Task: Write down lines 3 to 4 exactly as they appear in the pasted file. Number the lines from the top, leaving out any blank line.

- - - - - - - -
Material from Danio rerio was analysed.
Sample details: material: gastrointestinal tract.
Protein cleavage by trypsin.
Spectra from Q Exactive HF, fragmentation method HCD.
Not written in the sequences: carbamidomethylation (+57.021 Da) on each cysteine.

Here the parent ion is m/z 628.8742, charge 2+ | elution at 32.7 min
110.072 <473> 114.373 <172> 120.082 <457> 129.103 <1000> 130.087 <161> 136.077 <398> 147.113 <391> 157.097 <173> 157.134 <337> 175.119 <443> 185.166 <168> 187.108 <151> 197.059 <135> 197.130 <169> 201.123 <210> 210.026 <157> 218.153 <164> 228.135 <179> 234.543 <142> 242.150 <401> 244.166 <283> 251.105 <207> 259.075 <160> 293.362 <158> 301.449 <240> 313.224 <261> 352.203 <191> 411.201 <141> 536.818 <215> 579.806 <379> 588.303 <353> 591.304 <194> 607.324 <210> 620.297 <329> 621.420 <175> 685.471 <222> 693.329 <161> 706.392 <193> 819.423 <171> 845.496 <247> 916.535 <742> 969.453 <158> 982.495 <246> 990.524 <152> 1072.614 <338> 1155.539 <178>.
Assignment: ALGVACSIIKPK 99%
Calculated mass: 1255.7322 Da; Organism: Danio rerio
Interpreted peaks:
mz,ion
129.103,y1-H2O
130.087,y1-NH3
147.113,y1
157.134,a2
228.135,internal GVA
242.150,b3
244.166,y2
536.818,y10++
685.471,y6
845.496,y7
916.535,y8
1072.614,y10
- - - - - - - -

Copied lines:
Protein cleavage by trypsin.
Spectra from Q Exactive HF, fragmentation method HCD.